• Recent abnormal values in any routine lab tests prior to beginning the trial product, with values deviating from normal in either direction by a factor of 2.5, unless follow up test has been shown to be normal. Elevated liver function tests: aspartate aminotransferase or alanine aminotransferase >2.5 times upper limit of normal. Elevated renal function test: serum creatinine > 152.4 mmol/L (or appropriate upper cutoff per lab. Abnormal CBC indicating anemia by age and sex standards. Abnormal urinalysis (evidence of infection or albumin). Hyperthyroidism or hypothyroidism: T4 or TSH greater than or less than normal range. If previously diagnosed, disease must be managed and stable.
  • Positive antibody test for celiac disease.
  • Non-skin malignancy in previous 5 years
  • Any use of an investigational drug within 30 days of screening period
  • Any use of a probiotic supplement within 30 days of the screening period (with the exception of standard food yogurt products)
  • Any use of antibiotics within 42 days of the screening period (however, candidate may wait to initiate screening exam until 42 days have lapsed since antibiotic course was completed)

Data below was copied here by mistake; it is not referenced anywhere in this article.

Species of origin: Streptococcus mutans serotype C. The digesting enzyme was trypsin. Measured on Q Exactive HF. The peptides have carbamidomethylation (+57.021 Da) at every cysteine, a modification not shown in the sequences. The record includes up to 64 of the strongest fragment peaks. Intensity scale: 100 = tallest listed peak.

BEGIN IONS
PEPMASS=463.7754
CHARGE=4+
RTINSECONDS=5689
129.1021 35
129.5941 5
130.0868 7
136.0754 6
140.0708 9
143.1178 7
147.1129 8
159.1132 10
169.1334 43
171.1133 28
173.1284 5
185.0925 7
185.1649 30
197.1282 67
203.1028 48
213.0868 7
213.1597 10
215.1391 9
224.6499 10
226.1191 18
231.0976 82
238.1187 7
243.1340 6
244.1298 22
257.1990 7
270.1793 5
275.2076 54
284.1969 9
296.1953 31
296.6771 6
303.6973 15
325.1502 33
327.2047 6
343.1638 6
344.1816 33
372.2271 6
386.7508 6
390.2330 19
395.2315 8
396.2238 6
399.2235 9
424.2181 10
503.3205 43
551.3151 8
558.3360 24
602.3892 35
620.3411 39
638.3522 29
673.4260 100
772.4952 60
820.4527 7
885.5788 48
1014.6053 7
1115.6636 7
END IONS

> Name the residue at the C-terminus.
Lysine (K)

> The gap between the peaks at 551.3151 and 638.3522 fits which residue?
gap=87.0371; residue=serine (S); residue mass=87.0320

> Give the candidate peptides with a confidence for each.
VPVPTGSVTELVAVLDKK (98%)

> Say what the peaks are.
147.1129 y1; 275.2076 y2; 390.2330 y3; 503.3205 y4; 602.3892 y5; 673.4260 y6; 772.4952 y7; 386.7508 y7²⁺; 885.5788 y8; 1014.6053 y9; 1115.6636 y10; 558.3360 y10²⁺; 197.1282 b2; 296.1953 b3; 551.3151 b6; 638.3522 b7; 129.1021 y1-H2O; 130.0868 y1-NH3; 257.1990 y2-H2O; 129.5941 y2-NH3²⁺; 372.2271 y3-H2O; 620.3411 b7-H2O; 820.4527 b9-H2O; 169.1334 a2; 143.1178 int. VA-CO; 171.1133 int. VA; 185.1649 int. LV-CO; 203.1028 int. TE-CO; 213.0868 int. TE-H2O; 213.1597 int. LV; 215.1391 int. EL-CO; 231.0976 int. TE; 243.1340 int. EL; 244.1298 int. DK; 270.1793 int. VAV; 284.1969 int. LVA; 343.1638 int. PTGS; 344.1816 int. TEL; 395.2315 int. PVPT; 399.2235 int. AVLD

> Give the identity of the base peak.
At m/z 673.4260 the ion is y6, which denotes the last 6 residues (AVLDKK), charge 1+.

• Current use of any drugs or treatments which the study physician believes has caused gastrointestinal symptoms that may be confused with or add to the symptoms of IBS.

Information from the National Library of Medicine

To learn more about this study, you or your doctor may contact the study research staff using the contact information provided by the sponsor.

Please refer to this study by its ClinicalTrials.gov identifier (NCT number): NCT00194922

United States, New York
Cornell Weill Medical College
New York City, New York, United States, 10021
Sponsors and Collaborators
Weill Medical College of Cornell University
BioBalance Corporation
Principal Investigator: Christine Frissora, MD Weill Medical College of Cornell University
Principal Investigator: Mark B Pochapin, MD Weill Medical College of Cornell University

Responsible Party: Robert Hoerr, The BioBalance Corporation
ClinicalTrials.gov Identifier: NCT00194922     History of Changes
Other Study ID Numbers: BB-03-02003
First Posted: September 19, 2005    Key Record Dates
Last Update Posted: April 4, 2008
Last Verified: April 2008

Additional relevant MeSH terms:
Irritable Bowel Syndrome
Pathologic Processes
Colonic Diseases, Functional
Colonic Diseases
Intestinal Diseases
Gastrointestinal Diseases
Digestive System Diseases